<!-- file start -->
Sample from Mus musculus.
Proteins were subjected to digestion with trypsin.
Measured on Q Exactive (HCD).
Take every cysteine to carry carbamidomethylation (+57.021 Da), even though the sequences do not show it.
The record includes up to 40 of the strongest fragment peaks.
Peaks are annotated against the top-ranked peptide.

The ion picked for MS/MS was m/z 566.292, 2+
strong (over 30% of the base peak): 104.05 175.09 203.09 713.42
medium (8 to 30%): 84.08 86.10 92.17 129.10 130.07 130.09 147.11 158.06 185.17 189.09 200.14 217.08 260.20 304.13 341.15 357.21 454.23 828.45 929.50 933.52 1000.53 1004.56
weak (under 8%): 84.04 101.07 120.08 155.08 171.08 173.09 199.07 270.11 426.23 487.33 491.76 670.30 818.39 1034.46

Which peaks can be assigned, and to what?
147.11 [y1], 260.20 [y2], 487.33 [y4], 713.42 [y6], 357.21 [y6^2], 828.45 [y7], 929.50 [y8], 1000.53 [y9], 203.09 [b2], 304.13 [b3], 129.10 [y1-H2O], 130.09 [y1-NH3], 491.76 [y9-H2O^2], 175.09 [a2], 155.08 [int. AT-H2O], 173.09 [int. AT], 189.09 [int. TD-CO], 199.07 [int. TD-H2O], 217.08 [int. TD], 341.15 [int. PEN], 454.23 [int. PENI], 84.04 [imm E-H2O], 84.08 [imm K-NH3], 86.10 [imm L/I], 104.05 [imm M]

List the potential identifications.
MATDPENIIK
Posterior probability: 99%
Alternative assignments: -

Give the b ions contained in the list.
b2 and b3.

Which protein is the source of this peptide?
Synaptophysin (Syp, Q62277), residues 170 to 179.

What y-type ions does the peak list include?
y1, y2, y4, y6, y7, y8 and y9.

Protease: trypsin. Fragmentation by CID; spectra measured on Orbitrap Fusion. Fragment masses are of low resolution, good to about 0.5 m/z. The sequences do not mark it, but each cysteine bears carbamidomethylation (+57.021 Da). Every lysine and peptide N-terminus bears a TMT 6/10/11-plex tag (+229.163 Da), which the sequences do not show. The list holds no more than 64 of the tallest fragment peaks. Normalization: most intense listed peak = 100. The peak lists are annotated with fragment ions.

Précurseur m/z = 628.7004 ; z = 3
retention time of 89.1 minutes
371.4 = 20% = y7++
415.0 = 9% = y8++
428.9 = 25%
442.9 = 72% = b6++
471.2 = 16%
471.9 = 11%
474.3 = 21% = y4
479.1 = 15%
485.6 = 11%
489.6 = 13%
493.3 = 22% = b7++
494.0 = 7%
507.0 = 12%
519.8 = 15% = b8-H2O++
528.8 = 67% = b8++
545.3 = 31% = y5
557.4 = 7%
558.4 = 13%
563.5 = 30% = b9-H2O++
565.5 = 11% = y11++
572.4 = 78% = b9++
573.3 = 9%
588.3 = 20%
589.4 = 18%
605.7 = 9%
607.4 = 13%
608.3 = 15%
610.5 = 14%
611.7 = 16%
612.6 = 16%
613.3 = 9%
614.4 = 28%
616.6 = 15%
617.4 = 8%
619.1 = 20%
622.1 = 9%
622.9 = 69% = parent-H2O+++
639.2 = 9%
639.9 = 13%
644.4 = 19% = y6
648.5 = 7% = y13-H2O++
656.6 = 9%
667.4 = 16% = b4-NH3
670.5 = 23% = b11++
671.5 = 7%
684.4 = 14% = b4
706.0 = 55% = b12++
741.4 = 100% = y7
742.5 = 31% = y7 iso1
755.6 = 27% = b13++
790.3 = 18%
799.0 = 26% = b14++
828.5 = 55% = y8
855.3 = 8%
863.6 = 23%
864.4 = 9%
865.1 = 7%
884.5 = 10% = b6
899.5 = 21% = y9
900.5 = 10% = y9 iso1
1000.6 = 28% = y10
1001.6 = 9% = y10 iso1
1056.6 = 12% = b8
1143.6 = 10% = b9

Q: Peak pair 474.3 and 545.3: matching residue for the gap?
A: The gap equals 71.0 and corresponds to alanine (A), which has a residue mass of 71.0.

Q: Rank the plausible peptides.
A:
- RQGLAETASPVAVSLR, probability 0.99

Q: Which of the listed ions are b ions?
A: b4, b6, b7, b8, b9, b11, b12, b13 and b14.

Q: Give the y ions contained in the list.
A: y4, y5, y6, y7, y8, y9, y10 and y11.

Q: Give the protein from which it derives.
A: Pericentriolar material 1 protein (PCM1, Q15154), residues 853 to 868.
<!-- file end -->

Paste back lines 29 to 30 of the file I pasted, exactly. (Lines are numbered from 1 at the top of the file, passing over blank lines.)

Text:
442.9 = 72% = b6++
471.2 = 16%